Lots of neat info in this thread. I'm not upgrading or anything, heck, I don't know how to use the one I've got (oly e10), but it was fun to read anyway.
01/12/2006 12:40:36 AM · #13
This is a small piece of the Sony DSC R1 review at DP Review of Sony DSC R1

.... "I started to put together the price comparison table (page 20) and I soon realized just what you're getting. At $1000 you simply can't get close to the coverage and quality of that lens. Add to that the usable high sensitivities, great build quality, a package which is 'all in one', resolution just better than an EOS 350D and final results which can be extremely good indeed. Certainly there are a few niggles with the rest of the camera but at the price they can easily be excused. Hence it's a bit of a split rating, if you're an absolute perfectionist who doesn't mind spending more on lenses and shoots a lot at ISO 1600 you may wish to consider something else, for everyone else I have no hesitation in Highly Recommending the DSC-R1. "
01/12/2006 12:40:57 AM · #14
I think the Pro815 is a pretty good camera. However, eventho they are touting the large LCD as a selling point, I dont really like it because it forces everything else off from the back of the camera(body). The viewfinder seems to be placed at such an awkward position. But of course, just my opinion.

As far as I know, the following prosumers are pretty well rated:
- Powershot Pro1
- Finefix S9000/S9500
- CyberShot R1 (dSLR sensor size!)
- Digimax Pro815 (your initial choice is a good one too)
- Cybershot DSC-V3 (most compact of the lot)
- Cybershot F828 (some say the R1 is the successor?)

01/12/2006 12:45:49 AM · #15
Also...with the Pro815 there is no image stabilization, so that means that the higher end of the lens is pretty much useless. Sure you have 653126135mm of zoom...but it's no use if all the pictures turn out blurry. Just another thought to keep in mind.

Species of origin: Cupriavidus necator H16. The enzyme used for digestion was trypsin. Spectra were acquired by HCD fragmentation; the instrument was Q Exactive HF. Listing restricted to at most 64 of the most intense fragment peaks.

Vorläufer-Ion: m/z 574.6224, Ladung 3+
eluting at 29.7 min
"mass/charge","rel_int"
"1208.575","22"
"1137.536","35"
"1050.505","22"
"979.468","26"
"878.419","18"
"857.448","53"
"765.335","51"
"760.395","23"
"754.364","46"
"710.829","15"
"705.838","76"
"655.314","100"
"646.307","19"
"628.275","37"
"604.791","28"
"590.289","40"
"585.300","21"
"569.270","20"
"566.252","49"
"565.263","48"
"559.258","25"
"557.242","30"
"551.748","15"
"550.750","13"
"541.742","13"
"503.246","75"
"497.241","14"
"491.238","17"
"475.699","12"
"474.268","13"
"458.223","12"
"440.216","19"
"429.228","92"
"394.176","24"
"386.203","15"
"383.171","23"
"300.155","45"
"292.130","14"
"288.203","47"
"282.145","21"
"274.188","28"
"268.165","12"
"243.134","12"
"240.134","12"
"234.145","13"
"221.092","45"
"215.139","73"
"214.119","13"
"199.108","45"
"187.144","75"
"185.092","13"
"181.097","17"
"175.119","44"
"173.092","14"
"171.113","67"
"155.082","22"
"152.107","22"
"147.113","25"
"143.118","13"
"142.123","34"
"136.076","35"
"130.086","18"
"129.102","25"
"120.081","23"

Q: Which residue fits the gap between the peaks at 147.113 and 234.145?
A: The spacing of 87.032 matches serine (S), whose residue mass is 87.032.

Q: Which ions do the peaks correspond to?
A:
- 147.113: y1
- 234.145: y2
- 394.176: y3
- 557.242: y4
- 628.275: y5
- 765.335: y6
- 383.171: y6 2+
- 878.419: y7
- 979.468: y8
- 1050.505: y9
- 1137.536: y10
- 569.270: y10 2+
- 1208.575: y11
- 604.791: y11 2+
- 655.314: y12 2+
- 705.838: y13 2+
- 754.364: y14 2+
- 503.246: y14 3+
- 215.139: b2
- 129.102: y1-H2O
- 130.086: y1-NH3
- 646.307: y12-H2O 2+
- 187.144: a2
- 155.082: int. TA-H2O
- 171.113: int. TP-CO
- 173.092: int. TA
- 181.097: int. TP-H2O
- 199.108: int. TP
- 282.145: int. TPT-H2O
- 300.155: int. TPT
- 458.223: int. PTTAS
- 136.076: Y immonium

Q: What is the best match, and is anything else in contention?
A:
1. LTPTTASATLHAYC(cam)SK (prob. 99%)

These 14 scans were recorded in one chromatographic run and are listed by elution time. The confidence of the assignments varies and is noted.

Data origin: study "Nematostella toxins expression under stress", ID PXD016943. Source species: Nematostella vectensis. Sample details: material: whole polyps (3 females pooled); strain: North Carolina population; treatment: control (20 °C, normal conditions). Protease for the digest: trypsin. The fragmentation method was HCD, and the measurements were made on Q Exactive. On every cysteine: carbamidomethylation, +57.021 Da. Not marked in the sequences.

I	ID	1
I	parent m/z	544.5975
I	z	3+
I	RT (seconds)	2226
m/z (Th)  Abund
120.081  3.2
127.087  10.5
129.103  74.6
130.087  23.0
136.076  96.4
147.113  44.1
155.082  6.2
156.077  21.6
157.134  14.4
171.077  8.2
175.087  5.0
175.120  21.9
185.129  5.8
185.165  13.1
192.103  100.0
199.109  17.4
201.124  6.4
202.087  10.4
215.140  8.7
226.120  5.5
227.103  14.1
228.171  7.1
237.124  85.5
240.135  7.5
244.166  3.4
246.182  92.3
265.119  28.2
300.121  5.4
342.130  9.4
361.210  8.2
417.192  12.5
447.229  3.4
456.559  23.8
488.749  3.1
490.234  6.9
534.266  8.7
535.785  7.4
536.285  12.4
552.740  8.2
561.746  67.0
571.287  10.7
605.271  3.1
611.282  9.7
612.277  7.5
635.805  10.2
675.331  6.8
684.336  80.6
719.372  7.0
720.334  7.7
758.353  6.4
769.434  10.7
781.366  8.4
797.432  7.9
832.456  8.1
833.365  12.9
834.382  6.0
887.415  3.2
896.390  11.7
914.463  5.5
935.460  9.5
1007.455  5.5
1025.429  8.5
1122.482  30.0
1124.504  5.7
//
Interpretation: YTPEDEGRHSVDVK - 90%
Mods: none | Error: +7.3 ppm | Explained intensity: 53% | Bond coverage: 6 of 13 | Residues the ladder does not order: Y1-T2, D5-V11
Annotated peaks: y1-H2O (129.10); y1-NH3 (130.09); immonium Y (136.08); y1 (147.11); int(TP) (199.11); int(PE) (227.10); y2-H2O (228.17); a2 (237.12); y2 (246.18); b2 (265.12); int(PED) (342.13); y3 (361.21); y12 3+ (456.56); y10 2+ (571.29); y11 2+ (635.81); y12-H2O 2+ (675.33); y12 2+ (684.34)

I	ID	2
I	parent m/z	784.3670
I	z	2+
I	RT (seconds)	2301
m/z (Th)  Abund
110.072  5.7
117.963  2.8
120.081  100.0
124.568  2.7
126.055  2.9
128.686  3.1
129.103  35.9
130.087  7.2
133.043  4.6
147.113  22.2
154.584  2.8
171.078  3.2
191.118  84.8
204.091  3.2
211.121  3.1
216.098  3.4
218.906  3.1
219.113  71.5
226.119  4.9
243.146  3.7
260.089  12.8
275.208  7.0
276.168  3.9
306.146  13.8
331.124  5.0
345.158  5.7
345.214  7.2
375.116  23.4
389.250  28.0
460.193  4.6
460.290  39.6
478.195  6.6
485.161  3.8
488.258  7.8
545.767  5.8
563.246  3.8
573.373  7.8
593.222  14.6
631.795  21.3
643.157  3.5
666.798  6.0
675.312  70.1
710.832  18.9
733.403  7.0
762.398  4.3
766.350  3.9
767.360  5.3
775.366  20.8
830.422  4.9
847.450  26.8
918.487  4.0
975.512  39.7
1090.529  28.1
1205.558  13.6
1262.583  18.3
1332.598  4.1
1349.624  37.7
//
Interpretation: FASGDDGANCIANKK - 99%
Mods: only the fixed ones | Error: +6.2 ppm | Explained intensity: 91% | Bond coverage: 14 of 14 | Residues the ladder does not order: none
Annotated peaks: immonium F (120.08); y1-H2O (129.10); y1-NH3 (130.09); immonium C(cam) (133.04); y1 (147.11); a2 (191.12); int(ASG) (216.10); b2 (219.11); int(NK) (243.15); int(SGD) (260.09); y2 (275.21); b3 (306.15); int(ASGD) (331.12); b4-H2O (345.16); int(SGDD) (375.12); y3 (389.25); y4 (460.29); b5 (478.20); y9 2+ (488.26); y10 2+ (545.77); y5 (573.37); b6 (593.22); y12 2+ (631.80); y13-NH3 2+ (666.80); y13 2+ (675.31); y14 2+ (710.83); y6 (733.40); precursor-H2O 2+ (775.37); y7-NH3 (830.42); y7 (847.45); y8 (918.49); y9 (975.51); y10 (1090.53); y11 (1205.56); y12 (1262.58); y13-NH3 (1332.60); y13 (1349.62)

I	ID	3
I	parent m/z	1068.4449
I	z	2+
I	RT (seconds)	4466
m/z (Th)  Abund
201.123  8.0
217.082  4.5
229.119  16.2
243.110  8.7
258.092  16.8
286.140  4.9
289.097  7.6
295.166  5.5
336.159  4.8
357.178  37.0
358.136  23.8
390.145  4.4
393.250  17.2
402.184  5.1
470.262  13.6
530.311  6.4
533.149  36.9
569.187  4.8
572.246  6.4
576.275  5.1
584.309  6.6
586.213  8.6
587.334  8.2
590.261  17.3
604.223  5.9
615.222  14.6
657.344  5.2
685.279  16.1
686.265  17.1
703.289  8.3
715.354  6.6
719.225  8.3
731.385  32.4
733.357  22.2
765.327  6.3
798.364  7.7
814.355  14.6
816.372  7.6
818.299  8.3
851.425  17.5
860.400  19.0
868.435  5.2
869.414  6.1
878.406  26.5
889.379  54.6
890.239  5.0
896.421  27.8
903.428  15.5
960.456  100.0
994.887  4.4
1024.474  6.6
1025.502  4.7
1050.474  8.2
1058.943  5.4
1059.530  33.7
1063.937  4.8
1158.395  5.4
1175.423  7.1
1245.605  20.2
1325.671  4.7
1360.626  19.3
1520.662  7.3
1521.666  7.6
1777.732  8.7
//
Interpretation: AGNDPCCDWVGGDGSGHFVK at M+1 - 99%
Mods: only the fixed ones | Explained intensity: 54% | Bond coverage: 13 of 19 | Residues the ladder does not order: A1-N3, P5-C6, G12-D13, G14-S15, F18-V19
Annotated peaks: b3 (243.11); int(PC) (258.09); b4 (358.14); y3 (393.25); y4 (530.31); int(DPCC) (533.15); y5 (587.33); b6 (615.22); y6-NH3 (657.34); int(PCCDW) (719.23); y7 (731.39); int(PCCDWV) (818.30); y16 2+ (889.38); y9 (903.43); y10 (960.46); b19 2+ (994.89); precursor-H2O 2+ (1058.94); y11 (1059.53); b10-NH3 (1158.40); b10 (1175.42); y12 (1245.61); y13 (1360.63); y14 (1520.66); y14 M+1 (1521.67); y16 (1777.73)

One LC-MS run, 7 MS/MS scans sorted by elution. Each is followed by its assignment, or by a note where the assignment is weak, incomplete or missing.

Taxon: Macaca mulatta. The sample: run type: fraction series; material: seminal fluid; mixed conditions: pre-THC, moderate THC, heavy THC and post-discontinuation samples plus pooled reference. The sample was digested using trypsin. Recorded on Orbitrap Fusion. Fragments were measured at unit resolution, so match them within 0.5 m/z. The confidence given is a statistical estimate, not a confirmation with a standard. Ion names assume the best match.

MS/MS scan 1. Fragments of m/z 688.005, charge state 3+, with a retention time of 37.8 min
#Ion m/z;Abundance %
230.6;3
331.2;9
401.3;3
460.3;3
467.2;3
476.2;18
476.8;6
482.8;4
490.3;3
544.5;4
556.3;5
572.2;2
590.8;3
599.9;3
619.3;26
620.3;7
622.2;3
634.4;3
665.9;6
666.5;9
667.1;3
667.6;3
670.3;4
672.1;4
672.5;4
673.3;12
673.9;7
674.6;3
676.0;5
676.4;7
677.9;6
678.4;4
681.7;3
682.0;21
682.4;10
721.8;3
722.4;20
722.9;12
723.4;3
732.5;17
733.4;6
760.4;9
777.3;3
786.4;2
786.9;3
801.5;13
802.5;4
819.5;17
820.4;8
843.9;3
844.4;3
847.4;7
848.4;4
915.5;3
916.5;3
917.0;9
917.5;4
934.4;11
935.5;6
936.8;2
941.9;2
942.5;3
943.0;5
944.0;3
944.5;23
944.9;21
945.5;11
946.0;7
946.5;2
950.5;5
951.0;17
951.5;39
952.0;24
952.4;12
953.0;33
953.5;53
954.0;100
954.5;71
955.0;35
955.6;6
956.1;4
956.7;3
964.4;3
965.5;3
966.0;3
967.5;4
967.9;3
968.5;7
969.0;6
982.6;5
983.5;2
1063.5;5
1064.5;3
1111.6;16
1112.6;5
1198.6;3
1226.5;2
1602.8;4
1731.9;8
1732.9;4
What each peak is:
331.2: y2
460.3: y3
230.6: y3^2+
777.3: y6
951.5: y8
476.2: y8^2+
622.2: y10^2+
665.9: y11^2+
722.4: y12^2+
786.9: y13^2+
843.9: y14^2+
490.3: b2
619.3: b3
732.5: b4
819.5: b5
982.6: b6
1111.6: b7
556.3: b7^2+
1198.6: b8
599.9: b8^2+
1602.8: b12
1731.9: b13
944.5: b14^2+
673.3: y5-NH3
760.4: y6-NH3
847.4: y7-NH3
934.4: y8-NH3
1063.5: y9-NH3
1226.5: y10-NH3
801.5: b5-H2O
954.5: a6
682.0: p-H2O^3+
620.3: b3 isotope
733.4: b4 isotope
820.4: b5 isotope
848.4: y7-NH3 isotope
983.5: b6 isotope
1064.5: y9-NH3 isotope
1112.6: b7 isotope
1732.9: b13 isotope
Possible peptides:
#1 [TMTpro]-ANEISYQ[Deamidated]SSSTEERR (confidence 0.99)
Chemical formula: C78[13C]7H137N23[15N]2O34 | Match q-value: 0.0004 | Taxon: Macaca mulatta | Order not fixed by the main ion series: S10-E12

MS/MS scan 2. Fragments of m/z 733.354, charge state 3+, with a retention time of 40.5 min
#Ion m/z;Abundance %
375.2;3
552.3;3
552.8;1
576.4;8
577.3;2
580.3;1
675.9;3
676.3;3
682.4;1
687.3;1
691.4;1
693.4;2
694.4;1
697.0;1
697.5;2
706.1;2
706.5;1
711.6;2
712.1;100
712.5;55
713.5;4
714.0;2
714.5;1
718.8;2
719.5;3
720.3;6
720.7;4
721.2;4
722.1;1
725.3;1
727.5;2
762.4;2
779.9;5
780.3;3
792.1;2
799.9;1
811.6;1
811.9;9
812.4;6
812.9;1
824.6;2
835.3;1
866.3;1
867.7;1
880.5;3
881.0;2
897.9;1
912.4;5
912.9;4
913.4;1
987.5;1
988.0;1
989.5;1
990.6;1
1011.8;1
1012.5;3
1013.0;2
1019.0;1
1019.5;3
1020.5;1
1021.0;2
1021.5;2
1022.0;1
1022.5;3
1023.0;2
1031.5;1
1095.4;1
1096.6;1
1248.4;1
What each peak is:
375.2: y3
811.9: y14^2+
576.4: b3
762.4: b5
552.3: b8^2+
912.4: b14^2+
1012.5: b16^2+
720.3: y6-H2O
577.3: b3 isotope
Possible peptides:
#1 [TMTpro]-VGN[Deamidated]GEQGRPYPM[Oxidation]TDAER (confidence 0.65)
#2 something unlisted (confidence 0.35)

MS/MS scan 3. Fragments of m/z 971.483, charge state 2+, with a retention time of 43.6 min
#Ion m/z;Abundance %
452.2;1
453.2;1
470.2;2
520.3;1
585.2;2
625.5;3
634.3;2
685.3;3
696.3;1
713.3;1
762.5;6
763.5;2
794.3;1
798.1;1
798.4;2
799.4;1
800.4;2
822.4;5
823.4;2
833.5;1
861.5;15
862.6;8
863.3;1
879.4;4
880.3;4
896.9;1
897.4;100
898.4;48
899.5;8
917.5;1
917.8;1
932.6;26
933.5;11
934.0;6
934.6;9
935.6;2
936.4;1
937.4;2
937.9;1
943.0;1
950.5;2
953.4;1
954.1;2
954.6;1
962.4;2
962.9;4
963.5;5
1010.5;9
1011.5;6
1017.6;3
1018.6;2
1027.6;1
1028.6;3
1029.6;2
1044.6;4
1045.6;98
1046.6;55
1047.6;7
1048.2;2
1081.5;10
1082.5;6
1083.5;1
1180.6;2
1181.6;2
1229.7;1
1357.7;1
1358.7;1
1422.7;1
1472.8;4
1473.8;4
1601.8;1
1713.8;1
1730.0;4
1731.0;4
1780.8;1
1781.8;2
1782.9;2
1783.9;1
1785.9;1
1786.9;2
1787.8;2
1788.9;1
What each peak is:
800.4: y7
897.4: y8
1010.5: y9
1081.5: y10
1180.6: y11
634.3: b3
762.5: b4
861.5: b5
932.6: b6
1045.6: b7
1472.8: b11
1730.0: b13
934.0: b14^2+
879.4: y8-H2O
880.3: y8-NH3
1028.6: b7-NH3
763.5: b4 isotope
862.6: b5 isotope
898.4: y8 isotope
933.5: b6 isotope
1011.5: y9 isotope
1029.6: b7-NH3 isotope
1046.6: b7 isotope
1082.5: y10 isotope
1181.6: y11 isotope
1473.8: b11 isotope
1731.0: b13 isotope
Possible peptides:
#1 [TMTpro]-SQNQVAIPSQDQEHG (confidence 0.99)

01/12/2006 12:49:19 AM · #16
The Samsung seems to have a few flaws leaving it less desirable than others....

..."The Pro815 only has one or two serious flaws, and there is much to like. Unfortunately those flaws are significant, and for some users fatal - particularly the sluggish shutter lag and telephoto focus and lack of IS. The fact that you must shoot raw to get anything like the full potential out of the lens also limits the usefulness of the camera unless you don't mind working at a fairly leisurely pace. On balance, and taking into consideration the superb feature set, generally good performance and fair pricing we decided that it - just - had enough going for it to nudge it up from an 'Above Average'."..

Anybody have experiences to address these things...I have a sister looking at a high quality Digicam.
01/12/2006 12:57:46 AM · #17
I think not having IS isnt really a problem.

My camera doesn't have it, but compensated by having ISO1600.
Though again, I rarely use a sensitivity that high.

My Shapes II photo of zebras grazing are taking at full telephoto (380mm?) with a very low ISO100. And it's handheld on a cloudy day too.

The digimax Pro815 has 15x optical zoom, I think you could take the photo of the nose-hair of the zebras with those, LMAO :p
01/12/2006 01:06:15 AM · #18
Originally posted by stare_at_the_sun:

Also...with the Pro815 there is no image stabilization, so that means that the higher end of the lens is pretty much useless. Sure you have 653126135mm of zoom...but it's no use if all the pictures turn out blurry. Just another thought to keep in mind.


Actually, I read it does have a stabalizer? I will see if I can find the stats online again and post them tomorrow, but it specifically mentioned quick action shots not being a problem due to "something or other" it had, and I believe it was a stabalizer. That is another reason that I liked it. It's late now, but I will find it tomorrow.

Thanks for all the links and stuff. Yep, a nice thread!!

Rose
01/12/2006 01:07:16 AM · #19
Lol...yeah, that beast has a whole lotta zoom on it.

It also has a problem with image grain at high ISO's though, therefore just turning up your ISO sensitivity in place of IS doesn't work too good on it.

It would work fine outside on a sunny day though I'm sure...but low light shooting wouldn't be so great.

I'm tellin ya...the Panasonic FZ30 is the way to go. It is cheaper than the Pro815 and has better image quality.

Just my 2 cents...
01/12/2006 01:09:10 AM · #20
Originally posted by Rose8699:

Originally posted by stare_at_the_sun: